Just when you believed that NASA’s robots couldn’t possibly be more awesome, the agency announced that it will equip some of them with Google’s Project Tango smartphone and send them into space, to join the ISS astronauts.
As weird as it may sound, enabling robots to sense depth is beneficial for us, or at least for the luckiest of us who get to go to space. Google’s Project Tango AR smartphones will give the Synchronized Position Hold, Engage, Reorient, Experimental Satellites, or SPHERES, the ability to create a 3D map of the interior of the ISS. Using quite a few motion-tracking cameras and an infrared depth sensor, the spherical robots will detect the sharp edges of whatever objects are on the space station. After doing that, the SPHERES will be able to move along undisturbed, as they would know ahead of time what obstacles await them.
Smart SPHERES project manager Chris Provencher mentioned in an interview with Reuters that “We wanted to add communication, a camera, increase the processing capability, accelerometers and other sensors. As we were scratching our heads thinking about what to do, we realized the answer was in our hands. Let’s just use smartphones.”
Since going out of the ISS for maintenance jobs is quite a dangerous activity for the astronauts, regardless of how well-trained they are, we can only hope that such depth-sensing robots will be able to take care of those tasks instead of them in the near future. This way, the astronauts can concentrate their attention on safer things that require human attention.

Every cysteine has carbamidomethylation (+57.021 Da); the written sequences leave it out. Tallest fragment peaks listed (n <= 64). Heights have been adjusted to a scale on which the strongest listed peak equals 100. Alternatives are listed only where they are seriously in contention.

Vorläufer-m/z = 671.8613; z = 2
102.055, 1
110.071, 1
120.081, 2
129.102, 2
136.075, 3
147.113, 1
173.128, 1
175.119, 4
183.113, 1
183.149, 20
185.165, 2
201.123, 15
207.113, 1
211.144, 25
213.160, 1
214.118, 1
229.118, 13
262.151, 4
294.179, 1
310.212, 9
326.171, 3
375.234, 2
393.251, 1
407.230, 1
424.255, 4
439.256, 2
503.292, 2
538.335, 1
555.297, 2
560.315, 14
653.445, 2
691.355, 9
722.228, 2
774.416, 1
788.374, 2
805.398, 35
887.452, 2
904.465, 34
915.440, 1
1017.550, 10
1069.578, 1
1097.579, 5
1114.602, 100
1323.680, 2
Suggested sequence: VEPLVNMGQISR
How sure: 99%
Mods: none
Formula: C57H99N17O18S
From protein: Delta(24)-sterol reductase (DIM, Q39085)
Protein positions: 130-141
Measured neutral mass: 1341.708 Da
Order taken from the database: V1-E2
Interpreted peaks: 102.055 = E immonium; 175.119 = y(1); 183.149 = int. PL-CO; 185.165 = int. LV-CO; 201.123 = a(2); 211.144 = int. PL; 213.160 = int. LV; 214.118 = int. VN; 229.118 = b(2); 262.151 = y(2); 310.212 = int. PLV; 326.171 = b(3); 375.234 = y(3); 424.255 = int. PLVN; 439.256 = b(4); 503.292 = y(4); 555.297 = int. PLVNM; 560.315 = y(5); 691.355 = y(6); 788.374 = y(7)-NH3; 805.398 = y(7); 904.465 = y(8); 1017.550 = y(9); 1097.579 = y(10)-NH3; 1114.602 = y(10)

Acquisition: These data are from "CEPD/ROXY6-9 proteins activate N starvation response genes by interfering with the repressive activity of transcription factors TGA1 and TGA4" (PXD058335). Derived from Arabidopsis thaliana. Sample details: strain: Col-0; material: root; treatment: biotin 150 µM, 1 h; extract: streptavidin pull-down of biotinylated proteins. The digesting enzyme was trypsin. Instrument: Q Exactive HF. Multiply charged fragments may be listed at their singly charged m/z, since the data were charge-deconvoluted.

The SPHERES aren’t terribly fast, as their CO2 blasts can only push them through space at 1 inch per second. In other words, I don’t know how adequate these robots are for emergency situations, but I’m sure that NASA is going to improve them in many aspects, speed being one of them.
When referring to the goal the depth-sensing robots were built for, Provencher pointed out that “This type of capability is exactly what we need for a robot that’s going to do tasks anywhere inside the space station. It has to have a very robust navigation system.”
To be frank with you, I tremble at the thought of having some Sci-Fi football-sized robots hovering anywhere near the Earth. The following Doctor Who clip should give you an idea about what I’m referring to:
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